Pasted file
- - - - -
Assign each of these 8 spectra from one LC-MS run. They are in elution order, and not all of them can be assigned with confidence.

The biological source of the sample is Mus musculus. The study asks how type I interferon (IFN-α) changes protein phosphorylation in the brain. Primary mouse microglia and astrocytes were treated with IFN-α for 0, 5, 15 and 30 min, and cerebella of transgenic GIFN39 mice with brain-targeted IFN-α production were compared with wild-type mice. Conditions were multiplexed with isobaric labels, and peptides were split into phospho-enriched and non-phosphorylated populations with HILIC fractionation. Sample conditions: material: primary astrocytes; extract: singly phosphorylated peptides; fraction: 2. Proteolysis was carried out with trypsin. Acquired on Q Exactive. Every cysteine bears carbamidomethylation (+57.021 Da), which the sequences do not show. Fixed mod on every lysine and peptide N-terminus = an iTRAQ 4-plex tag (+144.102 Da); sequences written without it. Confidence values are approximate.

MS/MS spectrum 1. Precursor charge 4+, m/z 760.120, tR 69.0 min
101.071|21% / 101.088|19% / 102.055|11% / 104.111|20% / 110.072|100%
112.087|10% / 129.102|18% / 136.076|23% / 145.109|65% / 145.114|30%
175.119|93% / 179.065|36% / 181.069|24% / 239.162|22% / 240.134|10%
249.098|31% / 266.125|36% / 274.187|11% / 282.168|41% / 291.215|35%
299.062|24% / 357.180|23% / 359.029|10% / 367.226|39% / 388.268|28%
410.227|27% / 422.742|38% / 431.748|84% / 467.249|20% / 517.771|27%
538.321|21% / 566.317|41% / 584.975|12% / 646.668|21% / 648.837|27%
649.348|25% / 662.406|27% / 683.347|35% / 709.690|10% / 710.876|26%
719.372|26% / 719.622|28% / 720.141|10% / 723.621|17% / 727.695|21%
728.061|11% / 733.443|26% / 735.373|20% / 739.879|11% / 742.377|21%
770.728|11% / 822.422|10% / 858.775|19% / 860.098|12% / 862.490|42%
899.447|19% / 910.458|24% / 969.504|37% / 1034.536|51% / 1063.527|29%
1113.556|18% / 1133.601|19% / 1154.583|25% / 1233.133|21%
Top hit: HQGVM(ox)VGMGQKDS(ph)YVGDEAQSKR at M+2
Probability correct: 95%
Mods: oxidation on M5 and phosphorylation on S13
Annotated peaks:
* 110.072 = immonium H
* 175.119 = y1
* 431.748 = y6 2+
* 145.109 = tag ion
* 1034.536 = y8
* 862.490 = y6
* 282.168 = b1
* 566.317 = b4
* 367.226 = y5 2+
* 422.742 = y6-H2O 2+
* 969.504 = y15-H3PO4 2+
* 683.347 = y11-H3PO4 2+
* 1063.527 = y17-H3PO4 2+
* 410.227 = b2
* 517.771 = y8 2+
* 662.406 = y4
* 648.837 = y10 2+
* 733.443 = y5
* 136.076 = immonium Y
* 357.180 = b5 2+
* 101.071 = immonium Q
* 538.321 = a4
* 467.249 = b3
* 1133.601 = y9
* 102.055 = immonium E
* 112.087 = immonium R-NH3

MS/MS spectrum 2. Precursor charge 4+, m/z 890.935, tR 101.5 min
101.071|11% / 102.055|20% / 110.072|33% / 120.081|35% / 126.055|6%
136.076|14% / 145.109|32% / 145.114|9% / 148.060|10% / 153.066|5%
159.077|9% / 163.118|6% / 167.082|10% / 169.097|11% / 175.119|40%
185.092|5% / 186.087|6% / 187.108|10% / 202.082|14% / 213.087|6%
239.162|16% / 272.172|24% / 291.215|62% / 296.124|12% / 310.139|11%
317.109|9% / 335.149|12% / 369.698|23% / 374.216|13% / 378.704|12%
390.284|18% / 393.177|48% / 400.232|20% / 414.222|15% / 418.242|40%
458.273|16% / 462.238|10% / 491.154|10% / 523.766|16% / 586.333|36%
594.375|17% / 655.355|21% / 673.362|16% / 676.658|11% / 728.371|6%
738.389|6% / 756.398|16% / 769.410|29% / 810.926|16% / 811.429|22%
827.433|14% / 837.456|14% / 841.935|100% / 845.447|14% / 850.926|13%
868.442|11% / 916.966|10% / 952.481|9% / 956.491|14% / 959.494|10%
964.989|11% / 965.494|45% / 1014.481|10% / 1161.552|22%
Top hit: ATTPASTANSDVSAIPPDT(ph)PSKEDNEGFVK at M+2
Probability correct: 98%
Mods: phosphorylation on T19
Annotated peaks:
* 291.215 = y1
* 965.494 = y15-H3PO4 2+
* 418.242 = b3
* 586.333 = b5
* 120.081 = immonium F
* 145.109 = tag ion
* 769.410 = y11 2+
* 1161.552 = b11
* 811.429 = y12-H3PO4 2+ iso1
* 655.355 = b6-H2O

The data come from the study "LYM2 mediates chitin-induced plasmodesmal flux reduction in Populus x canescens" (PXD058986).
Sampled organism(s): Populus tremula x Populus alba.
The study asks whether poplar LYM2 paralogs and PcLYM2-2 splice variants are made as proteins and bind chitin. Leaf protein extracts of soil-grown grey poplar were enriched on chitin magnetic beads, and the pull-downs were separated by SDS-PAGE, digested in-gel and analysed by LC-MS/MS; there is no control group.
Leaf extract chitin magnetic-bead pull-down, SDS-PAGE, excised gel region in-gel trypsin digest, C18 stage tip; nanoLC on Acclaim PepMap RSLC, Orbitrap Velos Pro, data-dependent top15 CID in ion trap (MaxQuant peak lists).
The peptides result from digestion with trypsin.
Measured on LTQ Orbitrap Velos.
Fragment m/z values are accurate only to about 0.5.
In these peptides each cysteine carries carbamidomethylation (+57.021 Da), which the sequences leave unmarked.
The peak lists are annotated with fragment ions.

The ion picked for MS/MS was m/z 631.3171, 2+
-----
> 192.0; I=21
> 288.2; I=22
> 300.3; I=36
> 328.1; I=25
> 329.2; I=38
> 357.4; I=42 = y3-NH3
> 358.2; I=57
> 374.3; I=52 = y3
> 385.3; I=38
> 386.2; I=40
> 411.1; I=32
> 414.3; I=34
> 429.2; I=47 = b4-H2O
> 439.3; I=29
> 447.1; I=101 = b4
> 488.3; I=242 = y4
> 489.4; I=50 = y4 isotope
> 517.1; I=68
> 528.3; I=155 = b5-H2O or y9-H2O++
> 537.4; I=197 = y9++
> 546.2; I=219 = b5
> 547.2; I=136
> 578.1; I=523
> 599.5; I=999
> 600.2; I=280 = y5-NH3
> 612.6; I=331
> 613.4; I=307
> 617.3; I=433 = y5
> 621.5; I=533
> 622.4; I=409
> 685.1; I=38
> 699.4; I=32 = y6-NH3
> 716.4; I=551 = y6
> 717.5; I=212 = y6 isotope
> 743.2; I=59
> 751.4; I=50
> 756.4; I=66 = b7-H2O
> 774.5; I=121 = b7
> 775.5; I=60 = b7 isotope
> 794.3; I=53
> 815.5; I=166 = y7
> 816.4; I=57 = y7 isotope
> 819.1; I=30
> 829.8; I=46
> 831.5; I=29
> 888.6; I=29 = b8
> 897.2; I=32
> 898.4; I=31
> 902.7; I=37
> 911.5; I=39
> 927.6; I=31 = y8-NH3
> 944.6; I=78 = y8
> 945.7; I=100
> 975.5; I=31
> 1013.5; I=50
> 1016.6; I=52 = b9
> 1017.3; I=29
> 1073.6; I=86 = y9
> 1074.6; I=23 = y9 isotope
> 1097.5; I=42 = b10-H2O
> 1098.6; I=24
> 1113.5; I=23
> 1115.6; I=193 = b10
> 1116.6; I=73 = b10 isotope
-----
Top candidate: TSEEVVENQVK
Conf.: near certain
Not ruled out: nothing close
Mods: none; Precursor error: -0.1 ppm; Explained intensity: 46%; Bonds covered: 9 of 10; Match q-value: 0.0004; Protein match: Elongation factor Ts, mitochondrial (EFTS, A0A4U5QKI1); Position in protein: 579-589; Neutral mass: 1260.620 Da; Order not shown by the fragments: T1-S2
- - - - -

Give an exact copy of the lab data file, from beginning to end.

Assign each of these 8 spectra from one LC-MS run. They are in elution order, and not all of them can be assigned with confidence.

The biological source of the sample is Mus musculus. The study asks how type I interferon (IFN-α) changes protein phosphorylation in the brain. Primary mouse microglia and astrocytes were treated with IFN-α for 0, 5, 15 and 30 min, and cerebella of transgenic GIFN39 mice with brain-targeted IFN-α production were compared with wild-type mice. Conditions were multiplexed with isobaric labels, and peptides were split into phospho-enriched and non-phosphorylated populations with HILIC fractionation. Sample conditions: material: primary astrocytes; extract: singly phosphorylated peptides; fraction: 2. Proteolysis was carried out with trypsin. Acquired on Q Exactive. Every cysteine bears carbamidomethylation (+57.021 Da), which the sequences do not show. Fixed mod on every lysine and peptide N-terminus = an iTRAQ 4-plex tag (+144.102 Da); sequences written without it. Confidence values are approximate.

MS/MS spectrum 1. Precursor charge 4+, m/z 760.120, tR 69.0 min
101.071|21% / 101.088|19% / 102.055|11% / 104.111|20% / 110.072|100%
112.087|10% / 129.102|18% / 136.076|23% / 145.109|65% / 145.114|30%
175.119|93% / 179.065|36% / 181.069|24% / 239.162|22% / 240.134|10%
249.098|31% / 266.125|36% / 274.187|11% / 282.168|41% / 291.215|35%
299.062|24% / 357.180|23% / 359.029|10% / 367.226|39% / 388.268|28%
410.227|27% / 422.742|38% / 431.748|84% / 467.249|20% / 517.771|27%
538.321|21% / 566.317|41% / 584.975|12% / 646.668|21% / 648.837|27%
649.348|25% / 662.406|27% / 683.347|35% / 709.690|10% / 710.876|26%
719.372|26% / 719.622|28% / 720.141|10% / 723.621|17% / 727.695|21%
728.061|11% / 733.443|26% / 735.373|20% / 739.879|11% / 742.377|21%
770.728|11% / 822.422|10% / 858.775|19% / 860.098|12% / 862.490|42%
899.447|19% / 910.458|24% / 969.504|37% / 1034.536|51% / 1063.527|29%
1113.556|18% / 1133.601|19% / 1154.583|25% / 1233.133|21%
Top hit: HQGVM(ox)VGMGQKDS(ph)YVGDEAQSKR at M+2
Probability correct: 95%
Mods: oxidation on M5 and phosphorylation on S13
Annotated peaks:
* 110.072 = immonium H
* 175.119 = y1
* 431.748 = y6 2+
* 145.109 = tag ion
* 1034.536 = y8
* 862.490 = y6
* 282.168 = b1
* 566.317 = b4
* 367.226 = y5 2+
* 422.742 = y6-H2O 2+
* 969.504 = y15-H3PO4 2+
* 683.347 = y11-H3PO4 2+
* 1063.527 = y17-H3PO4 2+
* 410.227 = b2
* 517.771 = y8 2+
* 662.406 = y4
* 648.837 = y10 2+
* 733.443 = y5
* 136.076 = immonium Y
* 357.180 = b5 2+
* 101.071 = immonium Q
* 538.321 = a4
* 467.249 = b3
* 1133.601 = y9
* 102.055 = immonium E
* 112.087 = immonium R-NH3

MS/MS spectrum 2. Precursor charge 4+, m/z 890.935, tR 101.5 min
101.071|11% / 102.055|20% / 110.072|33% / 120.081|35% / 126.055|6%
136.076|14% / 145.109|32% / 145.114|9% / 148.060|10% / 153.066|5%
159.077|9% / 163.118|6% / 167.082|10% / 169.097|11% / 175.119|40%
185.092|5% / 186.087|6% / 187.108|10% / 202.082|14% / 213.087|6%
239.162|16% / 272.172|24% / 291.215|62% / 296.124|12% / 310.139|11%
317.109|9% / 335.149|12% / 369.698|23% / 374.216|13% / 378.704|12%
390.284|18% / 393.177|48% / 400.232|20% / 414.222|15% / 418.242|40%
458.273|16% / 462.238|10% / 491.154|10% / 523.766|16% / 586.333|36%
594.375|17% / 655.355|21% / 673.362|16% / 676.658|11% / 728.371|6%
738.389|6% / 756.398|16% / 769.410|29% / 810.926|16% / 811.429|22%
827.433|14% / 837.456|14% / 841.935|100% / 845.447|14% / 850.926|13%
868.442|11% / 916.966|10% / 952.481|9% / 956.491|14% / 959.494|10%
964.989|11% / 965.494|45% / 1014.481|10% / 1161.552|22%
Top hit: ATTPASTANSDVSAIPPDT(ph)PSKEDNEGFVK at M+2
Probability correct: 98%
Mods: phosphorylation on T19
Annotated peaks:
* 291.215 = y1
* 965.494 = y15-H3PO4 2+
* 418.242 = b3
* 586.333 = b5
* 120.081 = immonium F
* 145.109 = tag ion
* 769.410 = y11 2+
* 1161.552 = b11
* 811.429 = y12-H3PO4 2+ iso1
* 655.355 = b6-H2O

The data come from the study "LYM2 mediates chitin-induced plasmodesmal flux reduction in Populus x canescens" (PXD058986).
Sampled organism(s): Populus tremula x Populus alba.
The study asks whether poplar LYM2 paralogs and PcLYM2-2 splice variants are made as proteins and bind chitin. Leaf protein extracts of soil-grown grey poplar were enriched on chitin magnetic beads, and the pull-downs were separated by SDS-PAGE, digested in-gel and analysed by LC-MS/MS; there is no control group.
Leaf extract chitin magnetic-bead pull-down, SDS-PAGE, excised gel region in-gel trypsin digest, C18 stage tip; nanoLC on Acclaim PepMap RSLC, Orbitrap Velos Pro, data-dependent top15 CID in ion trap (MaxQuant peak lists).
The peptides result from digestion with trypsin.
Measured on LTQ Orbitrap Velos.
Fragment m/z values are accurate only to about 0.5.
In these peptides each cysteine carries carbamidomethylation (+57.021 Da), which the sequences leave unmarked.
The peak lists are annotated with fragment ions.

The ion picked for MS/MS was m/z 631.3171, 2+
-----
> 192.0; I=21
> 288.2; I=22
> 300.3; I=36
> 328.1; I=25
> 329.2; I=38
> 357.4; I=42 = y3-NH3
> 358.2; I=57
> 374.3; I=52 = y3
> 385.3; I=38
> 386.2; I=40
> 411.1; I=32
> 414.3; I=34
> 429.2; I=47 = b4-H2O
> 439.3; I=29
> 447.1; I=101 = b4
> 488.3; I=242 = y4
> 489.4; I=50 = y4 isotope
> 517.1; I=68
> 528.3; I=155 = b5-H2O or y9-H2O++
> 537.4; I=197 = y9++
> 546.2; I=219 = b5
> 547.2; I=136
> 578.1; I=523
> 599.5; I=999
> 600.2; I=280 = y5-NH3
> 612.6; I=331
> 613.4; I=307
> 617.3; I=433 = y5
> 621.5; I=533
> 622.4; I=409
> 685.1; I=38
> 699.4; I=32 = y6-NH3
> 716.4; I=551 = y6
> 717.5; I=212 = y6 isotope
> 743.2; I=59
> 751.4; I=50
> 756.4; I=66 = b7-H2O
> 774.5; I=121 = b7
> 775.5; I=60 = b7 isotope
> 794.3; I=53
> 815.5; I=166 = y7
> 816.4; I=57 = y7 isotope
> 819.1; I=30
> 829.8; I=46
> 831.5; I=29
> 888.6; I=29 = b8
> 897.2; I=32
> 898.4; I=31
> 902.7; I=37
> 911.5; I=39
> 927.6; I=31 = y8-NH3
> 944.6; I=78 = y8
> 945.7; I=100
> 975.5; I=31
> 1013.5; I=50
> 1016.6; I=52 = b9
> 1017.3; I=29
> 1073.6; I=86 = y9
> 1074.6; I=23 = y9 isotope
> 1097.5; I=42 = b10-H2O
> 1098.6; I=24
> 1113.5; I=23
> 1115.6; I=193 = b10
> 1116.6; I=73 = b10 isotope
-----
Top candidate: TSEEVVENQVK
Conf.: near certain
Not ruled out: nothing close
Mods: none; Precursor error: -0.1 ppm; Explained intensity: 46%; Bonds covered: 9 of 10; Match q-value: 0.0004; Protein match: Elongation factor Ts, mitochondrial (EFTS, A0A4U5QKI1); Position in protein: 579-589; Neutral mass: 1260.620 Da; Order not shown by the fragments: T1-S2